OPINION: This article may contain commentary which reflects the author's opinion.
Famed attorney Alan Dershowitz believes that Manhattan District Attorney Alvin Bragg could be disbarred for his case against former President Donald Trump.
Dershowitz told DW’s Tim Sebastian that while he does not support Trump politically, he does believe the indictment brought by Bragg against the former Trump is “absurd and politically motivated.” Dershowitz argued that Trump will not get a “fair trial in Manhattan” given the judges and prosecutors are elected, meaning those in New York all likely lean to the Left politically.
Dershowitz went on to argue that things could potentially get difficult for Bragg if he uses former Trump attorney Michael Cohen as a witness at the trial, which is scheduled to begin in December.
“I don’t think an indictment can actually come forward now after the comments made by [Robert] Costello,” the attorney said.
He said that “he has proved that the main witness is going to be a perjuring liar on the witness stand, and that puts the district attorney in a terrible position.”
“If he uses Cohen as a witness, he could actually lose his bar license. It’s unethical to put a witness on the stand who you know is lying, and he has to know that Cohen will be lying. Or he tries the case without Cohen, which would be very difficult, or he does the right thing: he drops the case,” Dershowitz said.
Dershowitz made a similar argument late last month.
During an appearance on Fox News, Dershowitz argued that Bragg could face up to five years in prison if he is found guilty of leaking details of Trump’s indictment to the media.
Leaking grand jury testimony to the public is a Class E felony in New York and carries a prison sentence between one and five years.
Dershowitz also spoke about how having Michael Cohen as a witness could damage the district attorney.
“I don’t think an indictment can actually come forward now after the comments made by [Robert] Costello. He has proved that the main witness is going to be a perjuring liar on the witness stand, and that puts the district attorney in a terrible position,” Dershowitz said.
“If he uses Cohen as a witness, he could actually lose his bar license. It’s unethical to put a witness on the stand who you know is lying, and he has to know that Cohen will be lying. Or he tries the case without Cohen, which would be very difficult, or he does the right thing: he drops the case,” he added.
Dershowitz also wrote in an op-ed that whoever leaked the sealed indictment is the person guilty of the only felony, in his opinion, in this case.
“It is likely that a serious felony has been committed right under District Attorney Alvin Bragg’s nose and he is not investigating it. Under New York law, it is a felony to leak confidential grand jury information, such as whether the jurors voted to indict. The protection of secrecy is as applicable to President Trump as it is to anyone else,” Dershowitz said in an op-ed for The New York Sun.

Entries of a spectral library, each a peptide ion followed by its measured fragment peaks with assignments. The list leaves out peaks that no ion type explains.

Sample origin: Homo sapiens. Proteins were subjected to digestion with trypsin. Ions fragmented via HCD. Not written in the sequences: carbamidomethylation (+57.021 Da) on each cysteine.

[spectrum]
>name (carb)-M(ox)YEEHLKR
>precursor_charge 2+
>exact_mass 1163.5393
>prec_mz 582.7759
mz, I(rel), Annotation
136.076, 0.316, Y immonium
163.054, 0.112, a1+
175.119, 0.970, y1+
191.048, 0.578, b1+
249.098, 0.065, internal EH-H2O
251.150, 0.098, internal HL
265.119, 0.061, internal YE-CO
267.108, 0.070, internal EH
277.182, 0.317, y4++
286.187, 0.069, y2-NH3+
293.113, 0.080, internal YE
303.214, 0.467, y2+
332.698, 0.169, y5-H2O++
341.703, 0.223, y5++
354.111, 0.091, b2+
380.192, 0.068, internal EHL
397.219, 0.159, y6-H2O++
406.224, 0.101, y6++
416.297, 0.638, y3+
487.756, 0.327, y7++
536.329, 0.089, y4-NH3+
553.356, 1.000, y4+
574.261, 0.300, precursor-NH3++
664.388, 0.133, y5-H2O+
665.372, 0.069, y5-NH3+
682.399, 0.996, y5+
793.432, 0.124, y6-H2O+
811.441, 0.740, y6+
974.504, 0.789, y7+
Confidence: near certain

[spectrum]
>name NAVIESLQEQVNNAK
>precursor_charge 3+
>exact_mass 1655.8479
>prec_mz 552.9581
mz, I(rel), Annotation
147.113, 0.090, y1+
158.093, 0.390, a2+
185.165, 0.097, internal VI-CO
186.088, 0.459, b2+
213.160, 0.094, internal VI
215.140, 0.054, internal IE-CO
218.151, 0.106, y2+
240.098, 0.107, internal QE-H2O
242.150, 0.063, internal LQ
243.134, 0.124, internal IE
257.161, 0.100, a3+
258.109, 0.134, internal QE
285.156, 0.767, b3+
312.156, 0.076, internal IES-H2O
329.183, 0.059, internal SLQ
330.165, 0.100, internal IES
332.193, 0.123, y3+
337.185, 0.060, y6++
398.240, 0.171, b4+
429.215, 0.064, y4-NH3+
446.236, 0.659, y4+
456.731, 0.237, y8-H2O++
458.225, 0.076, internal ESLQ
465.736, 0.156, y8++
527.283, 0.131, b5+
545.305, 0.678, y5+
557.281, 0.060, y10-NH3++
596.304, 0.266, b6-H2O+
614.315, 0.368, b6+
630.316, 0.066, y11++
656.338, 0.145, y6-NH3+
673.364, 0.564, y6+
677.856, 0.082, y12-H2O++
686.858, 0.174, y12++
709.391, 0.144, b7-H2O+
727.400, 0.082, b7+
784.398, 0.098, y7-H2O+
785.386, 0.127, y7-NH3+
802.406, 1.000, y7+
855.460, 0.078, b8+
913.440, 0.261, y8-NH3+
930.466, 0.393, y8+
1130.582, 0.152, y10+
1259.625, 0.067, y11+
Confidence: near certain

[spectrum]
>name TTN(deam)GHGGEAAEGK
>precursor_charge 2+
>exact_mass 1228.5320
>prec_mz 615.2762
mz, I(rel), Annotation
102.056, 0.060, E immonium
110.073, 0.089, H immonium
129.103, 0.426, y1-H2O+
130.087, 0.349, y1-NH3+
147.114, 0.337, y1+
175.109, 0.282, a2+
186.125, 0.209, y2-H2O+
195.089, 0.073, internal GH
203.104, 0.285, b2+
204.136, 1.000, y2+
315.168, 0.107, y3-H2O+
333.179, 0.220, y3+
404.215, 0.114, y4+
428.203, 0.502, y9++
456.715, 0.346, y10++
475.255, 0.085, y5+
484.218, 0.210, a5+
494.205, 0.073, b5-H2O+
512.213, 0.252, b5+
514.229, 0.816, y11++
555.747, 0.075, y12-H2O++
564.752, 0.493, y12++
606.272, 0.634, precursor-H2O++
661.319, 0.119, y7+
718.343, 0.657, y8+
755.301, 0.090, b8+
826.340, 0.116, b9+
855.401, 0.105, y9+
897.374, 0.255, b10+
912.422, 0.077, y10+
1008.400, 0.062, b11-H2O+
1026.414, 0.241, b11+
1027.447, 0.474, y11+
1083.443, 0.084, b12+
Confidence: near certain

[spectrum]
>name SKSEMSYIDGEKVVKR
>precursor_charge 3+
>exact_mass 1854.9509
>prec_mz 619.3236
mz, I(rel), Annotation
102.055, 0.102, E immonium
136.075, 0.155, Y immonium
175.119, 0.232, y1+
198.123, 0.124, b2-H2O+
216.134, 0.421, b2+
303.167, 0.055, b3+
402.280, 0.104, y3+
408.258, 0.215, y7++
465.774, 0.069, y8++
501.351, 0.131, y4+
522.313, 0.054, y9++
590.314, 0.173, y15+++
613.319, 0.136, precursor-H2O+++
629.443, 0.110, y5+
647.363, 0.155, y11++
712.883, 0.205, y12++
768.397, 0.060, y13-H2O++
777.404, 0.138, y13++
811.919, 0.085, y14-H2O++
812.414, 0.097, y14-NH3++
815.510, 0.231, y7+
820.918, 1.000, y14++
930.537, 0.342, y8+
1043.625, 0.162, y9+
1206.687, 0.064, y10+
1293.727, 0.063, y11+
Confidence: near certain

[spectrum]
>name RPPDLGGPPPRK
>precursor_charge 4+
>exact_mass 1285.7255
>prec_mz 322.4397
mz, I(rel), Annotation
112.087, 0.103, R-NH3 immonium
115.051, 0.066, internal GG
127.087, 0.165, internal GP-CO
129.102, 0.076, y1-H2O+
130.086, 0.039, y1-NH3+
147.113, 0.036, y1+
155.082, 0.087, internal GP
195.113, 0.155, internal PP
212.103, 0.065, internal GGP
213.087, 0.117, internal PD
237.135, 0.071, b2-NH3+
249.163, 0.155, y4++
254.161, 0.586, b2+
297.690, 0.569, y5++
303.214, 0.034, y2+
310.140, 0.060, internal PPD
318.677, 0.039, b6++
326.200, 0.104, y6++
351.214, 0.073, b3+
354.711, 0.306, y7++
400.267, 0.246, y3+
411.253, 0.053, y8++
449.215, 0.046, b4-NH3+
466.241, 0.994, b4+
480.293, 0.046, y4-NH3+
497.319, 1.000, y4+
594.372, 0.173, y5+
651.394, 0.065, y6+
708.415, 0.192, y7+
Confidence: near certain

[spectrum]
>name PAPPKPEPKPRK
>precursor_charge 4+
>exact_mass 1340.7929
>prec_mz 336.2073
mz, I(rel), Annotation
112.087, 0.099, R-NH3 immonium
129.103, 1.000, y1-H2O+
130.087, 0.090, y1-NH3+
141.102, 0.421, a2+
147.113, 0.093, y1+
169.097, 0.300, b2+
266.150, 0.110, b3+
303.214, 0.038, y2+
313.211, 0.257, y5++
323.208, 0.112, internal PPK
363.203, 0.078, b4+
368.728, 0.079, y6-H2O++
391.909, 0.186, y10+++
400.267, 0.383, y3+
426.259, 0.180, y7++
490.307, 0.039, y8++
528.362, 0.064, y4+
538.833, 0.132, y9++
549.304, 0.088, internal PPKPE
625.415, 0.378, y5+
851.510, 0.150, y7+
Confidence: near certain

“We know that the information was disclosed while the indictment itself remains sealed and before any official announcement was made or charges brought. It is unlikely that the leak came from the Trump team, which seemed genuinely surprised,” Dershowitz said.
“The most likely, though uncertain, scenario is that a person in Mr. Bragg’s office or a grand juror unlawfully leaked the sealed information. That would be a class E felony, subject to imprisonment. It is possible of course that an investigation is underway, but it seems more likely that Mr. Bragg is too busy making up a crime against the man he promised in his campaign to get than investigating a real crime that took place on his watch,” Dershowitz added.
Dershowitz said that it appears Bragg’s theory is that Trump should have disclosed why he paid for a non-disclosure agreement to adult film star Stormy Daniels, which would defeat the purpose of the non-disclosure agreement.
“Why would Mr. Trump pay the money in the first place if he had to publicly disclose the embarrassing reason? Furthermore, no one in history has ever been indicted for listing ‘legal expenses’ for setting a potentially embarrassing payment of hush money,” he said.
“Thus, even the misdemeanor allegation involving false entries is unprecedented and represents selective prosecution. It is also almost certainly barred by the two-year statute of limitations. In order to elevate this bookkeeping case into a felony, Mr. Bragg must also prove beyond a reasonable doubt that the reason Trump made the false entry — if he himself did it — was solely as a campaign contribution to help him win his election,” he said.
“If somebody on the grand jury, prosecutor or grand juror, leaked the fact that there was a vote to indict, that is a one – five-year class E felony under New York,” Dershowitz said. “Bragg now has a prima facia case that a crime has been committed right in his building, but as far as I know he’s not investigating it.”